Published on Academy of American Poets (https://poets.org)


Fannie Lou Hamer

                        “I’m sick and tired of being sick and tired!”
 
She sat across the desk from me, squirming.
It was stifling. My suite runs hot
but most days it is bearable.
 
This student has turned in nothing,
rarely comes to class. When she does,
her eyes bore into me with a disdain
born long before either of us.
 
She doesn’t trust anything I say.
She can’t respect my station,
the words coming out of these lips,
this face. My breathing
is an affront. It’s me, she says.
 
I never was this student’s professor—
her immediate reaction
seeing me at the smart board.
But I have a calling to complete
& she has to finish college,
return to a town where
she doesn’t have to look at,
listen to or respect anyone
like me—forever tall, large
& brown in her dagger eyes,
though it’s clear she looks down
on me. She can return—
if not to her hometown, another
enclave, so many others, where
she can brush a dog’s golden coat,
be vegan & call herself
a good person.
 
Are you having difficulty with your other classes?
 
No.
 
Go, I say, tenderly.
Loaded as a cop’s gun,
she blurts point-blank
that she’s afraid of me. Twice.
My soft syllables rattle something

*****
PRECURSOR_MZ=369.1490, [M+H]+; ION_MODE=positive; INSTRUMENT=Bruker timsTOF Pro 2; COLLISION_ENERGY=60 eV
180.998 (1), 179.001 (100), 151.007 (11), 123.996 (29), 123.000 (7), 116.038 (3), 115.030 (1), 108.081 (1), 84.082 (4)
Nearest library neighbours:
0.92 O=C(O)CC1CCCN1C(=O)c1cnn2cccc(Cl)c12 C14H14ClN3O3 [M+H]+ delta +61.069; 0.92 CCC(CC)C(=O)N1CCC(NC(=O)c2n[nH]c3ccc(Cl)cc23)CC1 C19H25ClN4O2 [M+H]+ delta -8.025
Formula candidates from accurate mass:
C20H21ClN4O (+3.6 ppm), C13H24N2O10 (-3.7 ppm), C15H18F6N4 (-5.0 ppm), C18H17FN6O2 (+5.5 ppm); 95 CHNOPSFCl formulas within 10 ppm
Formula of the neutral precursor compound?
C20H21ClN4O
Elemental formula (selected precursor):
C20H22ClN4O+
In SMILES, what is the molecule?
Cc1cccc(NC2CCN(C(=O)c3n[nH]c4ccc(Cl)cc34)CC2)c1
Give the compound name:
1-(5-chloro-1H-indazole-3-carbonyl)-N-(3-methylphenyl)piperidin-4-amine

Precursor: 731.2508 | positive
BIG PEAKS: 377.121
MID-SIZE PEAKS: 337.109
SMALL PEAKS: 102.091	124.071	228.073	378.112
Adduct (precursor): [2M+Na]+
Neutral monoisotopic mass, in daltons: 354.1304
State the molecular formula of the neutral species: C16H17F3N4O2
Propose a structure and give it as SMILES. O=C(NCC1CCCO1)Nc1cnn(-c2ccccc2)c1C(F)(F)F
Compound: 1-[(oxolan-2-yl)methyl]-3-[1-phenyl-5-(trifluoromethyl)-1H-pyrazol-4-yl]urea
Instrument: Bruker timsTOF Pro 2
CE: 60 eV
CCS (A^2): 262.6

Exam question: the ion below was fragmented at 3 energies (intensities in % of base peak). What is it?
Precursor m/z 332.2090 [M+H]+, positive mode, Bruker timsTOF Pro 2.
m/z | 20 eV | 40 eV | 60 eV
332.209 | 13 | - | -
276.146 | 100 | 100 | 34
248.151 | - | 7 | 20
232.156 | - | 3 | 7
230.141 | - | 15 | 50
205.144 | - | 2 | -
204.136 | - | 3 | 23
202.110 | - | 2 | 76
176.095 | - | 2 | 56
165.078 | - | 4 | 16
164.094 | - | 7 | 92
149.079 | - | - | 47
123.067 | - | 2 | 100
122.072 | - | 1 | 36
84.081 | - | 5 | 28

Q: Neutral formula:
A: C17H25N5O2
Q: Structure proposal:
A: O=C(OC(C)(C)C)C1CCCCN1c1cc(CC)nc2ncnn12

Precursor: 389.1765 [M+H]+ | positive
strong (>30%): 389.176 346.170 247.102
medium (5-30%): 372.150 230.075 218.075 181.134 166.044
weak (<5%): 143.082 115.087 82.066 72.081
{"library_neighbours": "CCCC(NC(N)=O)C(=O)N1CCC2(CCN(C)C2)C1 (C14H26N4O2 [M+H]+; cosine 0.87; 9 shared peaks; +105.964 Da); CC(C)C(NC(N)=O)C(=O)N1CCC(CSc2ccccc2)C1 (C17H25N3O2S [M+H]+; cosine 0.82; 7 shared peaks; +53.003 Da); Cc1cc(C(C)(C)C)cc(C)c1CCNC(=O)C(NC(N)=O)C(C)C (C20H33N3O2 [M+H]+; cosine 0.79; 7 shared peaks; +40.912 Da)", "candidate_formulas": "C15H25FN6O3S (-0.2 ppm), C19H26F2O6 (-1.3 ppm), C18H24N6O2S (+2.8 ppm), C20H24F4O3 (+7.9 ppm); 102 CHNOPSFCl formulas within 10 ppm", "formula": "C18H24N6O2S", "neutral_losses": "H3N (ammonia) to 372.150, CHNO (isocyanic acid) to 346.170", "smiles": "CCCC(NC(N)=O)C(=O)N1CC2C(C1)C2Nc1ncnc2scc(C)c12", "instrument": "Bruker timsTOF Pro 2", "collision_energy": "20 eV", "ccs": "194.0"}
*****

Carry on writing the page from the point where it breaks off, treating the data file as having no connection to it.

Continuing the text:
planted deep,
so I tell her to go where
she'd feel more comfortable
as if she were my niece or
godchild, even wish her
a good day.
 
If she stays, the ways
this could backfire! 
Where is my Kevlar shield
from her shame?
 
There’s no way to tell
when these breasts will evoke
solace or terror. I hate
that she surprises me, that I lull
myself to think her ilk
is gone despite knowing
so much more, and better.
 
I can’t proselytize my worth
all semester, exhaust us
for the greater good.
I can’t let her make me
a monster to myself—
I’m running out of time & pity
the extent of her impoverished
heart. She’s from New
England, I’m from the Mid-South.
Far from elderly, someone
just raised her like this
with love.
 
I have essays to grade
but words warp
on the white page, dart
just out of reach. I blink
two hours away, find it hard
to lift my legs, my voice,
my head precious to my parents
now being held
in my own hands.
 
How did they survive
so much worse, the millions
with all of their scars!
What would these rivers be
without their weeping,
these streets without
their faith & sweat?
 
Fannie Lou Hamer
thundered what they felt,
we feel, into DNC microphones
on black and white TV
years before
I was a notion.
 
She doesn’t know who
Fannie Lou Hamer is,
and never has to.

Credit


Copyright © 2018 by Kamilah Aisha Moon. Originally published in Poem-a-Day on April 4, 2018, by the Academy of American Poets.

About this Poem


“This poem was written to move past a moment that hurt deeply and stopped me in my tracks—a scenario that I know I will continue to encounter as our country continues to struggle with closing the chasm between our ideals and our connected realities. This was a weary moment in the long trudge toward the unlimited collective potential we have if enough of us are willing to do the internal and external work necessary for progress.”

—Kamilah Aisha Moon

Author


Kamilah Aisha Moon

Kamilah Aisha Moon is the author of Starshine & Clay (Four Way Books, 2017). She lives in Atlanta, Georgia.

Date Published: 2018-04-04

Source URL: https://poets.org/poem/fannie-lou-hamer